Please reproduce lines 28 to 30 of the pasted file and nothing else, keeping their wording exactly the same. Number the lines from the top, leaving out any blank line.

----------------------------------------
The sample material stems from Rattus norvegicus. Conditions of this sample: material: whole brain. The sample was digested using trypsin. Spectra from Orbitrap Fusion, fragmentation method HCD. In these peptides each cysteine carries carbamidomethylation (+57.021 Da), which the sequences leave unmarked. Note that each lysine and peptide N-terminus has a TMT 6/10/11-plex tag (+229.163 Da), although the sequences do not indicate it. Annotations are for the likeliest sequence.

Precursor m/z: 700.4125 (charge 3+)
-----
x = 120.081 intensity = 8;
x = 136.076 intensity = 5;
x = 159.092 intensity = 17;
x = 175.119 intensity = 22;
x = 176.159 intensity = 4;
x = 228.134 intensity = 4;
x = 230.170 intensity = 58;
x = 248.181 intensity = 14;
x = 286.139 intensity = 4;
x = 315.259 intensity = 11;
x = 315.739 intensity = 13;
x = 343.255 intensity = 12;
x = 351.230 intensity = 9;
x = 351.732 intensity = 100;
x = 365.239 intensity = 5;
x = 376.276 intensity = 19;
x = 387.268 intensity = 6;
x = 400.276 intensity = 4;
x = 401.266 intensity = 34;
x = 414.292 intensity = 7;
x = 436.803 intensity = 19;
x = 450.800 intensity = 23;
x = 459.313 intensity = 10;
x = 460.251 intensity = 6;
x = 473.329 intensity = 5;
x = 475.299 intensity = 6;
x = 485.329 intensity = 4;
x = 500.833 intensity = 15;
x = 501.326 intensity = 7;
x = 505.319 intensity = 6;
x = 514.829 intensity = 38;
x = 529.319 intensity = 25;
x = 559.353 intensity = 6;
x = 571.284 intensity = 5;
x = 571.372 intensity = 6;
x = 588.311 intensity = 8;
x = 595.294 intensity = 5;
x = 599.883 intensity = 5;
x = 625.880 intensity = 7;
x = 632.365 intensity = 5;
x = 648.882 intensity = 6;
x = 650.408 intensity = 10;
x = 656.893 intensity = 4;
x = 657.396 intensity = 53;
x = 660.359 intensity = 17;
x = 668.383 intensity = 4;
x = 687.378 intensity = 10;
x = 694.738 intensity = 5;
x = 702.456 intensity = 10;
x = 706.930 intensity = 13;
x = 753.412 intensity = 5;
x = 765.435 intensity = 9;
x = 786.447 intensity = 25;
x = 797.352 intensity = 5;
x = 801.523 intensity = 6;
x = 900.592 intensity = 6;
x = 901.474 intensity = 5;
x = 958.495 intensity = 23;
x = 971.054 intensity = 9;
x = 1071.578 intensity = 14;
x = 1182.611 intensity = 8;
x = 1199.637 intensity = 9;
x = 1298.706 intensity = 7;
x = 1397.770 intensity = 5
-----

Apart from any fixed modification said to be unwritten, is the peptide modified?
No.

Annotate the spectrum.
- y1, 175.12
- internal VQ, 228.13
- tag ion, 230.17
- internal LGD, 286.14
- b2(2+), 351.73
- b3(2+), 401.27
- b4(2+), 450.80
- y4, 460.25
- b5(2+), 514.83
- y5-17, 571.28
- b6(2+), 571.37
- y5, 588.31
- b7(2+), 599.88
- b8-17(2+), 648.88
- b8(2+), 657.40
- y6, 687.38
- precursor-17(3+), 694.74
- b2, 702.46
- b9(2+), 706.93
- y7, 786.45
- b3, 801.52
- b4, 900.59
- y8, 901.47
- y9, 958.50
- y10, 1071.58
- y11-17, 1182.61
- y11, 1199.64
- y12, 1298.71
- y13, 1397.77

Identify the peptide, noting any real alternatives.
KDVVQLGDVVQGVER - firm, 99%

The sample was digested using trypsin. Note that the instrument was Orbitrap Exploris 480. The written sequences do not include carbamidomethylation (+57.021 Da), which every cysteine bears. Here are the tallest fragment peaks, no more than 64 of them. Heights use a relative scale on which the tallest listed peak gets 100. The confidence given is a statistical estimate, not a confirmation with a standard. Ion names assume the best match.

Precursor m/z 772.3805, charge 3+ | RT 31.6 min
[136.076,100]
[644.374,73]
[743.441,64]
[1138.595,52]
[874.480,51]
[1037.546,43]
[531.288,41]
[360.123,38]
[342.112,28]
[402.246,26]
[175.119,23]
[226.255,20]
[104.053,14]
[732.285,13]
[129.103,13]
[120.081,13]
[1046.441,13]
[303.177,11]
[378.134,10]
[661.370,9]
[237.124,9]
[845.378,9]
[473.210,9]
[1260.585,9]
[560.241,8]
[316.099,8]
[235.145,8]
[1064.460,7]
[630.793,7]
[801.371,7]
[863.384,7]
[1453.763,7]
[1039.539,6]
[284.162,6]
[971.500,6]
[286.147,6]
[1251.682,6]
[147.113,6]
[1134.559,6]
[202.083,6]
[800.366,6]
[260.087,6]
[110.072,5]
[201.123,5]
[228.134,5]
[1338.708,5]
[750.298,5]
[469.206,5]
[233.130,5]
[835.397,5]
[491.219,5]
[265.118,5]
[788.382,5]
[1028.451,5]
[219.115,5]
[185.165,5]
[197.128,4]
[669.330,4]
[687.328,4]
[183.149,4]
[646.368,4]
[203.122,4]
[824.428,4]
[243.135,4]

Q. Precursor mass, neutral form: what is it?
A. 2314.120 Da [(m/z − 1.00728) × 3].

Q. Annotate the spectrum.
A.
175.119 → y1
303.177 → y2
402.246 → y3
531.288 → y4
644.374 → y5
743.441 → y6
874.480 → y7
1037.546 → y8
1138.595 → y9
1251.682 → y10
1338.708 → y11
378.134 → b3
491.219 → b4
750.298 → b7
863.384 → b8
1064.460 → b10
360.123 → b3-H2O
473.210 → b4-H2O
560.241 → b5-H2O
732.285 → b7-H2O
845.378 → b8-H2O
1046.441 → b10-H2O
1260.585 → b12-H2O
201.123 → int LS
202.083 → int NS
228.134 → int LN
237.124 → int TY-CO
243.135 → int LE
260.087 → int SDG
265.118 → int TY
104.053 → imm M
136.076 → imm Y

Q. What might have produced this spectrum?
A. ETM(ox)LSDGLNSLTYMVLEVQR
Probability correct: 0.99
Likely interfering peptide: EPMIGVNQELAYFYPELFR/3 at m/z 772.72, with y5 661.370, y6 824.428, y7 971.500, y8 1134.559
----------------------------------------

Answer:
x = 473.329 intensity = 5;
x = 475.299 intensity = 6;
x = 485.329 intensity = 4;